Hope this helps you if you face a similar problem :)

Previous post:
What Revit Wants: Using a DXF to Locate a Point Cloud in Revit with Very Large Coordinates

Monday, January 30, 2017

Convert Between Hosted Wall, Face, Ceiling, Floor, and Non-Hosted Families in Revit

Fellow Expert Elite Karam Baki has posted an interesting workaround for 'converting' between differently hosted Revit families. The term converting isn't quite accurate, really we are just 'nesting' the hosted family into another family until we get to the hosting type that we want. There are times when this will help you, but other times you may go through all of this and then decide "hey, I should have just rebuilt that family properly from the start because Revit keeps crashing now" :)


 Here's the basic steps:
  1. Use a special middleman family with System category elements living inside it... (Karam has provided one on Google Drive)
  2. Load your hosted family into that special family and host it onto the object that it wants (Wall, Floor, Ceiling, Roof)
  3. Work with parameters as needed, link them through etc if needed.
  4. Save As 'unhosted' version of your family
  5. If needed, nest this again into a new, clean family based on whatever category / hosting you want
  6. Get origins, void cuts, openings working and link through the necessary parameters...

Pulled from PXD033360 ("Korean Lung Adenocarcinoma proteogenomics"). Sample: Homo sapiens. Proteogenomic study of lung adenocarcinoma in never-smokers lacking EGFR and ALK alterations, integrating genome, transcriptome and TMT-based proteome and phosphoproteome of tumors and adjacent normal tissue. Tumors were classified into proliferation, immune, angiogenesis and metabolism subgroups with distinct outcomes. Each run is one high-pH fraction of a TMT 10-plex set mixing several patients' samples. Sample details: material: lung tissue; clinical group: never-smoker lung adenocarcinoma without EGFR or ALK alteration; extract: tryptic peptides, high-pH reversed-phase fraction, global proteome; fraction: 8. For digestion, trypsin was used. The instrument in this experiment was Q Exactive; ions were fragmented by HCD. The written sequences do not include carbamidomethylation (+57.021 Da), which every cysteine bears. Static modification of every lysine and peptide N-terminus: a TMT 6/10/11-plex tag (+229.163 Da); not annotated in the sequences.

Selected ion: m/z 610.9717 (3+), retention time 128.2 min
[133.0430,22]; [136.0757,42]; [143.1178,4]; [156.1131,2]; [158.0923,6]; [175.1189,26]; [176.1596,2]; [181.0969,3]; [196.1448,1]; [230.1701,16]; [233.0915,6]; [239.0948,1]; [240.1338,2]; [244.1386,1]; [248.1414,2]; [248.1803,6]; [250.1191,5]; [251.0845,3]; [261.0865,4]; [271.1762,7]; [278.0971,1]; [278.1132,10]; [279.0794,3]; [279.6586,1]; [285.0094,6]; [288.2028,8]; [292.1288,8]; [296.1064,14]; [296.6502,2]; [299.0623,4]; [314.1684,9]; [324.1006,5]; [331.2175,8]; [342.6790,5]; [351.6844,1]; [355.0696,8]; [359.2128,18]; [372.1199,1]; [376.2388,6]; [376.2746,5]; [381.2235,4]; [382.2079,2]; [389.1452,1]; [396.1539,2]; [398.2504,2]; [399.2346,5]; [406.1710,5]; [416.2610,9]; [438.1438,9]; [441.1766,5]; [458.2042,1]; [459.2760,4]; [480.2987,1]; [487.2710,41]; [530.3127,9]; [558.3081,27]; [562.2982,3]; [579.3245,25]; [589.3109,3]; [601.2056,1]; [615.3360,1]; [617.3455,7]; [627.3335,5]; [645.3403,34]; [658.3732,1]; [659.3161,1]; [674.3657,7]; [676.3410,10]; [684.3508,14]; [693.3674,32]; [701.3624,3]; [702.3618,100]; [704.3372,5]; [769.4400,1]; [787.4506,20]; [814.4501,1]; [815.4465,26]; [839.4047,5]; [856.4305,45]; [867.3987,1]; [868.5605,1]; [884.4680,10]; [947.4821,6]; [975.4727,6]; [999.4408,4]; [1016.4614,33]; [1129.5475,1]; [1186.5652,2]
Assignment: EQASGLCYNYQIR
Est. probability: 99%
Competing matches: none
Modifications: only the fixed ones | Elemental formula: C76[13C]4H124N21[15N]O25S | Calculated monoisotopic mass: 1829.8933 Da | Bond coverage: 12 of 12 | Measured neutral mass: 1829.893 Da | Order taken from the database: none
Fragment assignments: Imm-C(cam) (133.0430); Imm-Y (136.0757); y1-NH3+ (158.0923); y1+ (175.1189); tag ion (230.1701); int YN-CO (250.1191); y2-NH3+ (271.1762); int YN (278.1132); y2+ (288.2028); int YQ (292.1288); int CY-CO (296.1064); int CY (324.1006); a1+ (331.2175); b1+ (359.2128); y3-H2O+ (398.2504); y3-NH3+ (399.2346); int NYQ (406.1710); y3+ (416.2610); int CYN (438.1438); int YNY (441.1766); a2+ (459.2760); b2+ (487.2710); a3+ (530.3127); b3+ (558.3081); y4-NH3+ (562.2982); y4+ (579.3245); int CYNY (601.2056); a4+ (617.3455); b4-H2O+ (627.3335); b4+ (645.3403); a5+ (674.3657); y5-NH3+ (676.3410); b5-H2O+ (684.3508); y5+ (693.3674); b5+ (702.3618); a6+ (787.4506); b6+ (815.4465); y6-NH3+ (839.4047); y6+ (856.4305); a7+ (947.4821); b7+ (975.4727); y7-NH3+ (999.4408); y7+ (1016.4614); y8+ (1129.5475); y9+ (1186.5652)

As a general comment, I'd say you should test thoroughly in your own environment, because this whole workflow is not really '#GoodRevit' in the sense that we are breaking certain rules to get the results we want.

Along similar lines, you may remember the Copy / Monitor hack that allows converting between some different types of hosting:
Convert Family from Wall to Face based

Back in 2011 I posted about some related workflows, including the necessary steps to get System family elements in a normal Component family:
Save an In-Place Family as an RFA for use in another project
Create a Component Family with Category set to Walls (or other system family category)

You can also make unhosted Doors and Windows from scratch, like this:
Making unhosted components like unhosted Doors and Windows

Original post by Karam Baki:
Revit Tip: Save Time Converting Revit Families - Autodesk Community

You can watch his video here:

Autodesk Revit 2017.2 Update Download Link

Details:

Interesting addition to DWG export:
Adds the option to export to DWG/DXF and DGN in True Color (RGB Values), as specified in the view.

I previously used some weird round trips via DGN to get the True Colors to DWG working.